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So how much does a franchisee really have to pay?
Illustration by Don Salubayba
Feb 11, 2013
The number of people interested in investing in a franchise is increasing, but not all franchisees become successful as a result of the risks.
So how do you minimize your risks while increasing your chances of success as a franchisee? The trick is to study costs, to ask yourself questions, and to talk to people about their experiences.
For starters, keep in mind that the cost of the franchise package must cover everything from the initial fees to the operating capital. Before investing in a franchise, determine how much money you will have to pay up front, and the fees and other charges you will have to pay through the life of the agreement. Costs vary, but you must study the following package components carefully before making a decision:
• The build-out or construction costs. The so-called build-out costs cover the construction of your store, and many franchisers will demand pre-approval of your chosen location. Franchisers also have a standard computation of your building cost per square meter, but that will vary according to your location. Some will build the site for you, while others will be happy to let you do it yourself. If you choose to build the store yourself, make sure you stick to design and construction standards to avoid re-doing anything.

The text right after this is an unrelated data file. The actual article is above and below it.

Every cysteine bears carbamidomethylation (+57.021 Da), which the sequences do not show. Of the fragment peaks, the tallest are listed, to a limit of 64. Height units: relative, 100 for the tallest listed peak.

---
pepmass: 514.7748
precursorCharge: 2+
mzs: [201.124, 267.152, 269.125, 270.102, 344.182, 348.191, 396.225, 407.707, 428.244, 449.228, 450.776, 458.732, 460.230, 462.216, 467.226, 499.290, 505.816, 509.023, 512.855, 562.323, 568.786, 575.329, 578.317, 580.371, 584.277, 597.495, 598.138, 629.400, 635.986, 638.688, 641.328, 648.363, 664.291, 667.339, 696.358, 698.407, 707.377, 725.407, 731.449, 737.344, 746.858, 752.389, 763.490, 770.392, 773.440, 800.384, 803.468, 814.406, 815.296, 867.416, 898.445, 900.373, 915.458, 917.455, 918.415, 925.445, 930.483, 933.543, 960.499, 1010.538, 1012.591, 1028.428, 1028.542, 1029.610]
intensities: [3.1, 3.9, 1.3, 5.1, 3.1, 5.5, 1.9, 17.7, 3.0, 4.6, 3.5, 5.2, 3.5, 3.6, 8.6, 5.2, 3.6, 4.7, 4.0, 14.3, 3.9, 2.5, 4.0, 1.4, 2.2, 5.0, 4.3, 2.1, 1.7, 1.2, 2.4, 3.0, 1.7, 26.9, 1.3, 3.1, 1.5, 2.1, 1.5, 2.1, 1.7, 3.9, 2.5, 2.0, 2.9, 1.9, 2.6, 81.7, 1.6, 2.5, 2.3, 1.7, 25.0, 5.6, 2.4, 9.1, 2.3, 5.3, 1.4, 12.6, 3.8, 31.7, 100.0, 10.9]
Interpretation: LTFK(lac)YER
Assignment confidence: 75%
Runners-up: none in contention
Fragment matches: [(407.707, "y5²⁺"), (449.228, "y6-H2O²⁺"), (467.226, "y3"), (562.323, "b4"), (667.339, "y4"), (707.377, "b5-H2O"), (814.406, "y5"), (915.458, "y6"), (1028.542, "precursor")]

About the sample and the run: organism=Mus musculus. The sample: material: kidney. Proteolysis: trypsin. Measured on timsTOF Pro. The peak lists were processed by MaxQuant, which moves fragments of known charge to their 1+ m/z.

•The equipment. Many franchisers will specify the type and quantity of the equipment you need, as well as their authorized suppliers. Equipment prices are standard, and the franchiser is normally able to negotiate better terms with suppliers, and therefore to lower your costs.
• The furniture and fixtures. The franchiser normally provides all the equipment you will need from authorized suppliers, and to the franchiser’s specifications. However, check if the franchiser allows you to get your equipment from other sources.
• The signage and trademarks. The cost of the proprietary trademarks is also provided in the franchise package.
• Utensils and wares. The franchiser will provide you with a list of these items. Some franchisers will allow you to buy them from the open market if their quality does not vary.
• The initial fee. This is a one-time fee that you pay the franchiser for the use of his trademark and business system. It is site-specific and non-refundable, so you must study the franchise offering carefully before you decide to pay even a portion of it. Signing the franchise agreement obliges you to pay the full amount.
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